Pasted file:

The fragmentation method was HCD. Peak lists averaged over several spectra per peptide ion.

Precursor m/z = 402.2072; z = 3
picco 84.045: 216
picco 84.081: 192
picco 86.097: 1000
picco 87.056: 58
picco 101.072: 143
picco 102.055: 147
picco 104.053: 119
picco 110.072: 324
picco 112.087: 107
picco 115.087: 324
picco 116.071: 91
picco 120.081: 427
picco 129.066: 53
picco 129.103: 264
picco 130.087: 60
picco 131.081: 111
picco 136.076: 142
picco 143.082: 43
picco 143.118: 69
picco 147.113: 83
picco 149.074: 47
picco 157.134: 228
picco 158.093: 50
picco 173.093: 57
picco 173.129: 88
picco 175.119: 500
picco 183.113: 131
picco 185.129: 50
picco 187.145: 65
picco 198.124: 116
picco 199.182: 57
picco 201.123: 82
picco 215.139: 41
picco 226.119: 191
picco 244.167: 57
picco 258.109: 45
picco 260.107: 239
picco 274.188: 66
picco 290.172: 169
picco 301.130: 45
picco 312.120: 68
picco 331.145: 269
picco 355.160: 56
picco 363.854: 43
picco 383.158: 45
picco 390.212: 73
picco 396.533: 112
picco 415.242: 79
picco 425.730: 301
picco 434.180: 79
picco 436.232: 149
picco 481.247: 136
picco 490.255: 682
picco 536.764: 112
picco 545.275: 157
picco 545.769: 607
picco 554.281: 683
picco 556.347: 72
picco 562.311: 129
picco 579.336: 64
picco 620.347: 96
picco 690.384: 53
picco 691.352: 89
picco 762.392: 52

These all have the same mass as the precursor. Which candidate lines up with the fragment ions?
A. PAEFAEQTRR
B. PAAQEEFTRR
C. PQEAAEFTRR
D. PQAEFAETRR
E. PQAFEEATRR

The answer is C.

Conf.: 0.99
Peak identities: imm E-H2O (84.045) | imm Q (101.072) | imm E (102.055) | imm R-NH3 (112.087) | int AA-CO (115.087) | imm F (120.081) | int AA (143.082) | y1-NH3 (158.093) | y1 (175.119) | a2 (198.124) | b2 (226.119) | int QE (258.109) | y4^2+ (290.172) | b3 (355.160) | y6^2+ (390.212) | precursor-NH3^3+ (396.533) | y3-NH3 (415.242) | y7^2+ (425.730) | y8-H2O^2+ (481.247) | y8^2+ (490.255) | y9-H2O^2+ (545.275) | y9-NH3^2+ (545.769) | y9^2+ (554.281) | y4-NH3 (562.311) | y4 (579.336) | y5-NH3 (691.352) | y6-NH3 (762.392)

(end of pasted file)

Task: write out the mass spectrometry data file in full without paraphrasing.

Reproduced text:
The fragmentation method was HCD. Peak lists averaged over several spectra per peptide ion.

Precursor m/z = 402.2072; z = 3
picco 84.045: 216
picco 84.081: 192
picco 86.097: 1000
picco 87.056: 58
picco 101.072: 143
picco 102.055: 147
picco 104.053: 119
picco 110.072: 324
picco 112.087: 107
picco 115.087: 324
picco 116.071: 91
picco 120.081: 427
picco 129.066: 53
picco 129.103: 264
picco 130.087: 60
picco 131.081: 111
picco 136.076: 142
picco 143.082: 43
picco 143.118: 69
picco 147.113: 83
picco 149.074: 47
picco 157.134: 228
picco 158.093: 50
picco 173.093: 57
picco 173.129: 88
picco 175.119: 500
picco 183.113: 131
picco 185.129: 50
picco 187.145: 65
picco 198.124: 116
picco 199.182: 57
picco 201.123: 82
picco 215.139: 41
picco 226.119: 191
picco 244.167: 57
picco 258.109: 45
picco 260.107: 239
picco 274.188: 66
picco 290.172: 169
picco 301.130: 45
picco 312.120: 68
picco 331.145: 269
picco 355.160: 56
picco 363.854: 43
picco 383.158: 45
picco 390.212: 73
picco 396.533: 112
picco 415.242: 79
picco 425.730: 301
picco 434.180: 79
picco 436.232: 149
picco 481.247: 136
picco 490.255: 682
picco 536.764: 112
picco 545.275: 157
picco 545.769: 607
picco 554.281: 683
picco 556.347: 72
picco 562.311: 129
picco 579.336: 64
picco 620.347: 96
picco 690.384: 53
picco 691.352: 89
picco 762.392: 52

These all have the same mass as the precursor. Which candidate lines up with the fragment ions?
A. PAEFAEQTRR
B. PAAQEEFTRR
C. PQEAAEFTRR
D. PQAEFAETRR
E. PQAFEEATRR

The answer is C.

Conf.: 0.99
Peak identities: imm E-H2O (84.045) | imm Q (101.072) | imm E (102.055) | imm R-NH3 (112.087) | int AA-CO (115.087) | imm F (120.081) | int AA (143.082) | y1-NH3 (158.093) | y1 (175.119) | a2 (198.124) | b2 (226.119) | int QE (258.109) | y4^2+ (290.172) | b3 (355.160) | y6^2+ (390.212) | precursor-NH3^3+ (396.533) | y3-NH3 (415.242) | y7^2+ (425.730) | y8-H2O^2+ (481.247) | y8^2+ (490.255) | y9-H2O^2+ (545.275) | y9-NH3^2+ (545.769) | y9^2+ (554.281) | y4-NH3 (562.311) | y4 (579.336) | y5-NH3 (691.352) | y6-NH3 (762.392)